The Race: Big Green Egg vs Broil King Keg

Which charcoal barbecue is better you ask? Well we pitted the Big Green Egg vs Broil King Keg and here are the results. In the spirit of our NASCAR we decided to ‘race’ two barbecues. In particular we were curious if the brand new, "Broil King Keg" could keep up with the legendary “Big Green Egg”. We measured the temperature of the interior using the cookers’ indigenous thermometer. We measured the temperature of the cooking surface using a Maverick laser (“look out – he’s got a laser”) thermometer.

Grillers, start your charcoal...

Barbecue full of Charcoal
We loaded both machines with four pounds of “Wicked Good” lump charcoal. We used four fire-starter sticks to ignite the charcoal.
The Keg is heating up faster
Off the line, the Broil King Keg was way out in front – it was at 600 degrees F in ten minutes! After 30 minutes: BKK is at 750 degrees on its thermometer, 845 on its cooking surface. BGE is 475 degrees on its thermometer and 545 on its cooking surface. Looks like BKK’s got the lead for keeps...


The Keg is still Beating the Egg with a hotter temperature

After 60 minutes: BKK is maxed out on its thermometer (800 plus) and its cooking surface is at 990! Most gas barbecues don’t even get that hot. I think we could have started shoeing horses with the thing. BGE is at 525 on its thermometer and the cooking surface is at 720. Respectable but way behind the leader.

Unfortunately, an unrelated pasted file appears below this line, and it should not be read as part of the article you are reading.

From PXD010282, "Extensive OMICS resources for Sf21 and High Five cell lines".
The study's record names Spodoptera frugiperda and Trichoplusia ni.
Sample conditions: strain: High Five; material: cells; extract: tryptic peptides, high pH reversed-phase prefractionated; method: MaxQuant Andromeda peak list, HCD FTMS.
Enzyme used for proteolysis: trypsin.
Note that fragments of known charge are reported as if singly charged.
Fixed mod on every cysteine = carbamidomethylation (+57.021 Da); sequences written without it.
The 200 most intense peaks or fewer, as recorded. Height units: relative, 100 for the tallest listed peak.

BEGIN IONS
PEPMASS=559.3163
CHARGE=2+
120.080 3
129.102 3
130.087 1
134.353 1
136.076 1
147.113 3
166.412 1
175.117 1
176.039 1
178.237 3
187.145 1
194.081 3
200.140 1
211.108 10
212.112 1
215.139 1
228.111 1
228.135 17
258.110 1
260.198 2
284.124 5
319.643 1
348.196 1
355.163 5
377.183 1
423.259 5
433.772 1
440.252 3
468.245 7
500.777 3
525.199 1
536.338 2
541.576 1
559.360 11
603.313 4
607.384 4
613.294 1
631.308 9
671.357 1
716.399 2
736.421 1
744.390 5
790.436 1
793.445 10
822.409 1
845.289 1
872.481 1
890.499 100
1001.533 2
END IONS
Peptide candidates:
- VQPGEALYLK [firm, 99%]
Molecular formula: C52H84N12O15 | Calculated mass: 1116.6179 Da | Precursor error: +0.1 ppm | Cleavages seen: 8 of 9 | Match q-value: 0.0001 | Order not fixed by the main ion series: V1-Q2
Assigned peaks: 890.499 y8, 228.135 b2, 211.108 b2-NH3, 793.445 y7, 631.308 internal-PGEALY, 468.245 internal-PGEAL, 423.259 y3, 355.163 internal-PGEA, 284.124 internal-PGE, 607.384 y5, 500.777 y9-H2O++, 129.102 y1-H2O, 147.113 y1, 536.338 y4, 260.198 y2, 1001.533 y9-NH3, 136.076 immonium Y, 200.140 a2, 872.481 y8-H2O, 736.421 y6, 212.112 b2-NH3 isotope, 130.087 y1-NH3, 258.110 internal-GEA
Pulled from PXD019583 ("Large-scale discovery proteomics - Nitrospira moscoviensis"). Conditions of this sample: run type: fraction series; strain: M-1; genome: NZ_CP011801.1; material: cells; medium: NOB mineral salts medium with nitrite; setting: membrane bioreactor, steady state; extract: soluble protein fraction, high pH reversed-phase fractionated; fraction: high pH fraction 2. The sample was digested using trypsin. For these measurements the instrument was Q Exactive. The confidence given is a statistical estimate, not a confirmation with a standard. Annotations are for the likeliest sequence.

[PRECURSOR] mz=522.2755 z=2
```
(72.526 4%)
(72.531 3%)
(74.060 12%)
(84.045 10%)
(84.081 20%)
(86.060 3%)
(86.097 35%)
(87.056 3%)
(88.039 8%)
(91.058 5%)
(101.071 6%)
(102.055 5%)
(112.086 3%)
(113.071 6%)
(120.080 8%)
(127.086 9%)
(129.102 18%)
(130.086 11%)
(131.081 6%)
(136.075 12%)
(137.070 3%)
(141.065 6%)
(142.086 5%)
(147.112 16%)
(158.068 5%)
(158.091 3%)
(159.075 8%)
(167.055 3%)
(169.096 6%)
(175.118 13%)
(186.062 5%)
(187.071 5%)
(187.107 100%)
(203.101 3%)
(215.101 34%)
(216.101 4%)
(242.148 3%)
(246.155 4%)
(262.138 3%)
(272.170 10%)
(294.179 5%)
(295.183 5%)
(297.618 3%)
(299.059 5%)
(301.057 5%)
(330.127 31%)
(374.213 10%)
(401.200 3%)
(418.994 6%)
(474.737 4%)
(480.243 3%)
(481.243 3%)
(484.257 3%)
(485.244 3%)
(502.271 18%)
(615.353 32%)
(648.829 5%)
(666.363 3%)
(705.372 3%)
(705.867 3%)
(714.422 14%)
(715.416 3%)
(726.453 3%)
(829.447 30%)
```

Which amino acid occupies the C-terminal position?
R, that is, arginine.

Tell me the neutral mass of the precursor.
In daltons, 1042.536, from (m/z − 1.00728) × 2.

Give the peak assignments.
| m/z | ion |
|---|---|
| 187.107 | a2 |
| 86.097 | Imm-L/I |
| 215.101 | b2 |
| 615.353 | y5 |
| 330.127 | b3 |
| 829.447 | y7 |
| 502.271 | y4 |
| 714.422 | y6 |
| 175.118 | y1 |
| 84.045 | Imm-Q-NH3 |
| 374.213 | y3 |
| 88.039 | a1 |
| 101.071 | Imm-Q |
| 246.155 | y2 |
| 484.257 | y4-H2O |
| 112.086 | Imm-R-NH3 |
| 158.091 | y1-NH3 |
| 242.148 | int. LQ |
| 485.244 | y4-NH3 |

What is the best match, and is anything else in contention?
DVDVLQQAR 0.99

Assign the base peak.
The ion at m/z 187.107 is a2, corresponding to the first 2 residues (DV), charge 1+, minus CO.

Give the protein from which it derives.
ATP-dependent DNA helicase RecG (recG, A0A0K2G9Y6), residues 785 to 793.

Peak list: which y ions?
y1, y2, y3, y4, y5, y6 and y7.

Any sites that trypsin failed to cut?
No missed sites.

The Egg is losing more heat than the Keg

Interestingly, we measured the temperature of the outer housing of both units. The BKK was at 120 – just warm to the touch – the BGE was at 260. My logic tells me that this means that the BKK is losing a lot less heat.

Both the Keg and the Egg are amazing charcoal Barbecues
So, what does this all mean? Maybe nothing; as the ladies know, it’s not all about speed. However, there’s no denying that the Broil King Keg gets hot enough to grill anything you’d want and retains a huge amount of the heat it creates. Definitely worth a look if you’re considering that type of bbq.


Jerry, I’d argue that point. I have used ceramics and Broil King Kegs. They are both awesome cookers. I know my keg can hold 225*F for better than a day (24+hours)on one load of charcoal. No ceramic I have ever used could do that.


Not sure what this proves. How often do you need to cook at 800 degrees? Perhaps pizzas and searing steaks.

Kamados are best known and most often used for low and slow. I think it would be more relevant to test the ability of how well they get up to and hold low and slow temps for longer cooks – the ceramics are known performers in that regard.

As good as the Keg is, I think you’d find the ceramics will win at holding low and slow.


I have one – you can load up the charcoal and go 24 hours without opening it if you wanted to – it’s a fuel miser. I do use an Auber with mine.


I was wondering how it performed for long, low and slow cooks. Was it able to easily maintain a constant temp?


Que pensez vous du black olive au granules de boix?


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